Discussion: (0 comments)
There are no comments available.
View related content: Politics and Public Opinion
K Street NW and Vermont in Washington DC by Shutterstock.com
Republicans in Eastern North Carolina face an interesting choice May 6. Should they keep their erratic ten-term Congressman Walter Jones? Or should they dump him for K Street lobbyist Taylor Griffin, who is backed by Sarah Palin?
Griffin is the underdog in Tuesday’s primary, but he has some wind in his sails thanks to Jones’ ever-shifting, hard-to-explain positions — and also thanks to serious support from K Street.
Cash from lobbyists makes up less than 3 percent of all donations to House and Senate races this year, judging by data from the Center for Responsive Politics. Incumbents rake in more than 90 percent of that money.
So it’s jaw-dropping that nearly 20 percent of Griffin’s individual donations come from K Street, by my count.
Looking through Griffin’s campaign finance filings, I flagged donors who identify as lobbyists, who are registered lobbyists or who work in Washington as communications or policy consultants for corporations. These donors accounted for more than $45,000 of Griffin’s nearly $238,000 in individual donations as of mid-April.
Legendary GOP lobbying firm BGR Group (formerly Barbour, Griffith, and Rogers) donated $2,000. Patrick Raffaniello, founder of the Raffaniello & Associates lobbying firm (with the enviable web address, lobbydc.com), is a Griffin donor, as is K Street titan Wayne Berman.
Griffin himself comes from K Street. As his website tells it, after serving in George W. Bush’s administration, “Taylor took his entrepreneurial spirit and skills to the private sector, founding a leading public policy consulting firm, quickly growing it to a business that included over 20 employees on its payroll.”
The firm, Hamilton Place Strategies, is mostly not a lobbying firm. The exception: For three months in 2010, Griffin and his colleague Tony Fratto registered as lobbyists on behalf of a Dubai-based jet fuel company facing a congressional investigation. Predominantly, though, HPS provides strategy and public relations for businesses. Fratto, for instance, has taken the lead in defending the big Wall Street banks from the charge that their size and success come from an implicit government backstop.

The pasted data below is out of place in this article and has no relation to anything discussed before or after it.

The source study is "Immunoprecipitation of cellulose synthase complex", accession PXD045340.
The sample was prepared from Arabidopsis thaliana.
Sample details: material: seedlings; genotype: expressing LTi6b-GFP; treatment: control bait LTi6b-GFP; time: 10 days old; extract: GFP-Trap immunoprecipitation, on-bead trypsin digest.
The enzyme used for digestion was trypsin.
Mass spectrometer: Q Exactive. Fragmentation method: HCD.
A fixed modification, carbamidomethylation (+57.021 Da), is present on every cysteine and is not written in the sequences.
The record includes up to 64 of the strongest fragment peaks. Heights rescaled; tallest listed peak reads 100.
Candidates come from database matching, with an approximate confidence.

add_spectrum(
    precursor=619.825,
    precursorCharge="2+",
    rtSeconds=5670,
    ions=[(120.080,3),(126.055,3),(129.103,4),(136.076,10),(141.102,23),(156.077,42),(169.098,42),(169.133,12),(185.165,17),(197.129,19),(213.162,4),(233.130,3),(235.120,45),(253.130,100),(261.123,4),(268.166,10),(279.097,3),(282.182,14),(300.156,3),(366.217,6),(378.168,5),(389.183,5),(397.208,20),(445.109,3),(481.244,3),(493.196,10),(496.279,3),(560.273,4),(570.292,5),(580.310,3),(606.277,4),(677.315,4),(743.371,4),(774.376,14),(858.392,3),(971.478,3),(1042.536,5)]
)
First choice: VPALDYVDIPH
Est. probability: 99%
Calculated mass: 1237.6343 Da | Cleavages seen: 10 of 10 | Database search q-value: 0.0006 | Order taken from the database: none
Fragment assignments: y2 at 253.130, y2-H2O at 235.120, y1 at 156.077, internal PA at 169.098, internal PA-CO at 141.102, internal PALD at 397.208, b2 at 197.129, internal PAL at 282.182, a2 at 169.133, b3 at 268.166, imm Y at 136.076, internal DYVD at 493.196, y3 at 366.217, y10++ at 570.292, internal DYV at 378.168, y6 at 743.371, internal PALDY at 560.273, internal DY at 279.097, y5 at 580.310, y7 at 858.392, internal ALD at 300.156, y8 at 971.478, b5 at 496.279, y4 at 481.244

The simplest explanation for Griffin’s huge K Street haul is his pedigree in the Bush White House and Treasury Department. These offices naturally fed into K Street. The lobbyists and consultants on Griffin’s donor lists are his former colleagues and buddies.
K Street and the GOP establishment often array themselves against candidates who are too libertarian for their liking. Rep. Justin Amash, for instance, has attracted a K Street challenger. In recent open seat races, Ted Cruz and Rand Paul encountered opposition backed by hundreds of thousands of dollars from Big Business.
But the Griffin-Jones race is different. Jones has incurred the ire of the business lobby not by being too free market, but by being too liberal. Jones voted for the Dodd-Frank financial regulation bill and opposed Paul Ryan’s budgets. Jones gets a C+ from the National Taxpayers Union, and his lifetime Club for Growth score of 56 percent puts him lower than 202 of his House Republican colleagues. His score is closer to Alan Grayson than to Justin Amash.
Jones is no anti-cronyism crusader: He supports indefensible sugar subsidies while pocketing big checks from the sugar industry.
A telling comparison: The Club for Growth and the Koch Industries PAC are backing Amash, while the Club is staying out of the Jones race, and the Koch PAC gave $5,000 to Griffin on April 21.
Another difference between Griffin and the standard K Street candidate: Sarah Palin and some local Tea Party groups back Griffin.
“People are against [Jones] for a variety of reasons,” Griffin donor and GOP operative Michael Goldfarb tells me, “but mostly for his crackpot foreign policy.” Goldfarb’s PAC, Emergency Committee for Israel, spent more than $165,000 in ads supporting Griffin and attacking Jones.
Again, like Amash and Paul, Jones opposes the surveillance state and bellicose foreign policy of the GOP establishment. But Paul and Amash can give a coherent accounting of their positions. Jones’s national security views often come across as inchoate anger boiling over from an overheated pot of disjointed opinions.
It was Jones, in 2003, who led the charge to rename French fries as “Freedom Fries” because of France’s reticence about the Iraq War. When Jones realized the war was a mistake, he did more than just change his mind: He supported the impeachment of President Bush and began cavorting with conspiracy theorists like Alex Jones.
This gets at Walter Jones’ deepest flaw. “He’s erratic and ineffective,” said Marc Rotterman, a longtime GOP operative in North Carolina who counted Jones as a client for over a decade.
But Jones is the incumbent, and he has a cash advantage. Griffin hasn’t tapped his K Street connections as much as he could have, and Jones has pulled in $160,000 in PAC money. So it comes down to K Street, the Tea Party and Sarah Palin against the power of incumbency.
Timothy P. Carney, The Washington Examiner’s senior political columnist, can be contacted at [email protected] His column appears Sunday and Wednesday on washingtonexaminer.com.
There are no comments available.
1150 17th Street, N.W. Washington, D.C. 20036
© 2016 American Enterprise Institute for Public Policy Research